The rainbow was framed between two cypress trees as I walked out on the dock at Compass Lake. It was a bit unexpected since it had not rained, but in the distance, I could see the rain cloud across the lake that was refracting the light.
Two days later, Mary Lou and I were in church when the minister read the scripture for the day. It was the story of Noah, the Ark and the flood and God’s covenant with mankind. In Genesis 9:16, God says “Whenever the rainbow appears in the clouds, I will see it and remember the everlasting covenant between God and all living creatures of every kind on the earth.”
I still think of that story from my earliest days in church every time I see a rainbow. God is faithful to us. He remembers us. He never forgets his promise.
This past Sunday was the first Sunday that the entire choir had been able to perform in the 11:00 service at our church. There was finally no masks and no social distancing unless you chose to do so.
The service began with “Jesu, Joy of Man’s Desire”, one of my favorite pieces of music for the organ. It was written by Johann Sebastian Bach, who once said that any music that was not written for the glory of God was just noise. This piece was played at our wedding and for most of the 35 years I played the organ at the First Presbyterian Church in Donalsonville, I played this music on the Sunday closest to our anniversary date.
The first hymn was “Joyful, Joyful, We Adore Thee”. It is one of our favorite hymns and was particularly meaningful this past Sunday as everyone present seemed to truly be embracing the fact that the church had survived the challenges of the pandemic. God remembers us and loves us.
The full choir, the mighty organ, and the full-throated voices of hundreds in attendance joined together to make the music soar and the lyrics touch everyone present. It brought chills to my spine, and I realized this was about to be a special service.
The choir did an assortment of special music pieces, all of which showcased their talent and released the frustration they must have all experienced by not being able to collectively bring a joyful noise for more than a year. They were inspiring and inspired.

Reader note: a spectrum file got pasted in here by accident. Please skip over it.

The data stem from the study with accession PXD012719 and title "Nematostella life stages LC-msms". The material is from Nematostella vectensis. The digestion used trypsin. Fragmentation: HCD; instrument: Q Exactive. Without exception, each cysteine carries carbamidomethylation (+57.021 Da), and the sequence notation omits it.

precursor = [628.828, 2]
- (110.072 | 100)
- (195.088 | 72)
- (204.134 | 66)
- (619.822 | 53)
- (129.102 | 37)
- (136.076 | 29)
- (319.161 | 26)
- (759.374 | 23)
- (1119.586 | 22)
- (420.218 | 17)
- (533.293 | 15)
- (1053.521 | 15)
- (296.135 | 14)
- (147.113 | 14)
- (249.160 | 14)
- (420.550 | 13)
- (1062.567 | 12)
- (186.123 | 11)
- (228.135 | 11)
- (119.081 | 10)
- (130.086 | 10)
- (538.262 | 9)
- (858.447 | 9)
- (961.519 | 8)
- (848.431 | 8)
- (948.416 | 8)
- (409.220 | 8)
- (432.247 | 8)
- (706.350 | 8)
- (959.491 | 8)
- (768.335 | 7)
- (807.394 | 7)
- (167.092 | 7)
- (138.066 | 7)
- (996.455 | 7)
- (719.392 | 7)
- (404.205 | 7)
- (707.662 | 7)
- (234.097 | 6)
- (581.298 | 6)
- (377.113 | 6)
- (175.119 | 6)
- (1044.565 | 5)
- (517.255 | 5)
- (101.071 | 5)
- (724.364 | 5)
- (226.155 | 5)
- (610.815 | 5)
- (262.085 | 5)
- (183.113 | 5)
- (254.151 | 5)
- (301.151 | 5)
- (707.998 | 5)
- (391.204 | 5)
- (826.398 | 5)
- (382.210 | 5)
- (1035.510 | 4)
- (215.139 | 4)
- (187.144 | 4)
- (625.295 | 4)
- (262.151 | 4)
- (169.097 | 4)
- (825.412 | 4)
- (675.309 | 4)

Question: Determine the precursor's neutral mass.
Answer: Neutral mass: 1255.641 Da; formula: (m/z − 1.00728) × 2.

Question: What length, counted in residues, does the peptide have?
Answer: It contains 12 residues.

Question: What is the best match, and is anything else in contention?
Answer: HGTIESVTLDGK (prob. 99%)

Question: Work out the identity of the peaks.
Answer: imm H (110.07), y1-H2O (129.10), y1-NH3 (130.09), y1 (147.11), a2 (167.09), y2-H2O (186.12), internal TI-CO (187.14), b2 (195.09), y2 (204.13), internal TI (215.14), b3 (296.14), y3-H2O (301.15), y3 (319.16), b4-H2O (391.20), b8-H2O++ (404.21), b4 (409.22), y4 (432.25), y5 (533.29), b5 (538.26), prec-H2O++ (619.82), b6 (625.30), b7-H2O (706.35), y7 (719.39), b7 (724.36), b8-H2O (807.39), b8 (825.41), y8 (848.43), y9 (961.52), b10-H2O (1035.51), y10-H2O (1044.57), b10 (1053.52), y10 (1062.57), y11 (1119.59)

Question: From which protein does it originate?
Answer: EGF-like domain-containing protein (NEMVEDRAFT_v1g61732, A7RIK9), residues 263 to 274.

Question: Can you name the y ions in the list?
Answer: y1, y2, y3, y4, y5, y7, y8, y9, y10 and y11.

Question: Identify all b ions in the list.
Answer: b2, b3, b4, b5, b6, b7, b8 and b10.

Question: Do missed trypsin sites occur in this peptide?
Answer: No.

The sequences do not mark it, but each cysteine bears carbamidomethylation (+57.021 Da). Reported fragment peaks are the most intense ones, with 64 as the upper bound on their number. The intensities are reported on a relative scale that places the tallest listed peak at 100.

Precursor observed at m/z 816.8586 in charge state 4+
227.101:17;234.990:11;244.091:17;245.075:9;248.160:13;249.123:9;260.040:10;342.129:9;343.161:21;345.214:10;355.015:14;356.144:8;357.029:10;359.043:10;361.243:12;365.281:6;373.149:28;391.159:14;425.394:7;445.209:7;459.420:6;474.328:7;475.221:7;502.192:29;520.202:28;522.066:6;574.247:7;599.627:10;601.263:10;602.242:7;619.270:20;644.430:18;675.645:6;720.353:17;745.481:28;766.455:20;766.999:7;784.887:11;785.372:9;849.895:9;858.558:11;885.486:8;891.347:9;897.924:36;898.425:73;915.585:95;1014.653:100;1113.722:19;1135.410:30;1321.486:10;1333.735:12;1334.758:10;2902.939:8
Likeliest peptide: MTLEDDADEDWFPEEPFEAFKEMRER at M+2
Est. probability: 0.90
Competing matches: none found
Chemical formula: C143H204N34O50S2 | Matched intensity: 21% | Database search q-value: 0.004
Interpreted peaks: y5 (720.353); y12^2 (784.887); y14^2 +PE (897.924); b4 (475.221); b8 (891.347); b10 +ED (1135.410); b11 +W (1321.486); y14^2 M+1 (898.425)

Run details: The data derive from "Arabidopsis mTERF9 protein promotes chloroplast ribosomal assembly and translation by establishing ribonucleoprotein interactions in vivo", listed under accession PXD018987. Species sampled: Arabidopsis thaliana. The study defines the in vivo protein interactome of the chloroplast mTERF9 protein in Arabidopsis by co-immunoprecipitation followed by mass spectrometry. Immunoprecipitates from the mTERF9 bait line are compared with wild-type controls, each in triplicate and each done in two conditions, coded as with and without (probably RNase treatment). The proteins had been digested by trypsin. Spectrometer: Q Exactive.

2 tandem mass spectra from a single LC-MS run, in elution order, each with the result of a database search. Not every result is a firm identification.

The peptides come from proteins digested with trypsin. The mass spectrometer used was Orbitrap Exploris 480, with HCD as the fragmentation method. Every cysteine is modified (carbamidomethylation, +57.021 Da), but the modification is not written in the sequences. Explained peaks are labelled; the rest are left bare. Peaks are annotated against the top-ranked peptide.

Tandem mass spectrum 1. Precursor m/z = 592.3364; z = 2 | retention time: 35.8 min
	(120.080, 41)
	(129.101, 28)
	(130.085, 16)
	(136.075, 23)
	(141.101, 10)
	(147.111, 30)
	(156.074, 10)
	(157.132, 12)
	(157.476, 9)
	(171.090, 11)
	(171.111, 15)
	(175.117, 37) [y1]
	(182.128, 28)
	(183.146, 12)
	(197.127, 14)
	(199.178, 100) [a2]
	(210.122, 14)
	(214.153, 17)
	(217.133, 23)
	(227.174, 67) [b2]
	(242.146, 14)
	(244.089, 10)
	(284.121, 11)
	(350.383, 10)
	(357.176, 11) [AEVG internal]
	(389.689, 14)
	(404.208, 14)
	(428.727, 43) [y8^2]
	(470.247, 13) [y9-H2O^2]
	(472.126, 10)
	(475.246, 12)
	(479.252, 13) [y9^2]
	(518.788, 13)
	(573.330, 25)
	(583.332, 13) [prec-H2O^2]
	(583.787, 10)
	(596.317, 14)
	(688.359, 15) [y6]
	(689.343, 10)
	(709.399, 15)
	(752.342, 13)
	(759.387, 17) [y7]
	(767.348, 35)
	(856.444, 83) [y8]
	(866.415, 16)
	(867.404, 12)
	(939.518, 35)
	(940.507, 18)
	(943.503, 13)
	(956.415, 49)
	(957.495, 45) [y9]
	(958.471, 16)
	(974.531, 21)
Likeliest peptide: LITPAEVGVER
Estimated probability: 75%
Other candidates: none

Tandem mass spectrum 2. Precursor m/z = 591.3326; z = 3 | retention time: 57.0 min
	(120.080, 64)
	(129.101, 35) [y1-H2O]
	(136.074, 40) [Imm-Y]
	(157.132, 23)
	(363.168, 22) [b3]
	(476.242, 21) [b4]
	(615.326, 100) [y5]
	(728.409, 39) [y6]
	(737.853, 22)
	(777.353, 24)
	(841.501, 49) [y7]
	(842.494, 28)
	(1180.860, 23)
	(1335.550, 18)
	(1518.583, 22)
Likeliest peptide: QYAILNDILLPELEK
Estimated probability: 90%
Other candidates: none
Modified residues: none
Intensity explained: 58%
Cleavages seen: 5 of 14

“Amazing Grace” was played with the organ, a bagpipe and a drum, a magical combination. This arrangement, combined with the voices of the choir, was the most special of the special music. The choir was speaking to me, and to all those who have heard those words over their lifetime.
Each stanza tugged at your heart in a different way. You could feel the Holy Spirit fill the room and embrace those who have been longing for a touch, a hug, a smile, and all the other things that make the church a family in the truest sense of the word.
As the song came to its dramatic climax, I glanced around the room. Any woman who had a tissue in her purse was dabbing her eyes. The men around me were more discreet as they touched the corner of their eyes to wipe the tear away. The sniffles came from every direction, from every age, from every gender, from every soul that has been hungry for the ability to worship fully and openly.
Music often opens the heart and prepares the mind for worship, putting you in a place where you can feel the presence of the Holy Spirit and your heart is more receptive to God’s message. Music truly enhanced the worship at Auburn United Methodist Church this past Sunday.
My weekend started with a random rainbow over a lake. It was filled with some of my favorite music that opened my heart. It finished with a good pastoral message about rainbows and promises. Coincidence? I think not; at least, not for me.
More importantly, Sunday was an affirmation to me that God keeps his covenant with his people. His love is steadfast and endures forever, even during pandemics. In the aftermath of the worst year of our lives Sunday was a reminder to me that God remembers us, all of us. He always will.
Sometime a song can say it all. Joyful, Joyful, indeed.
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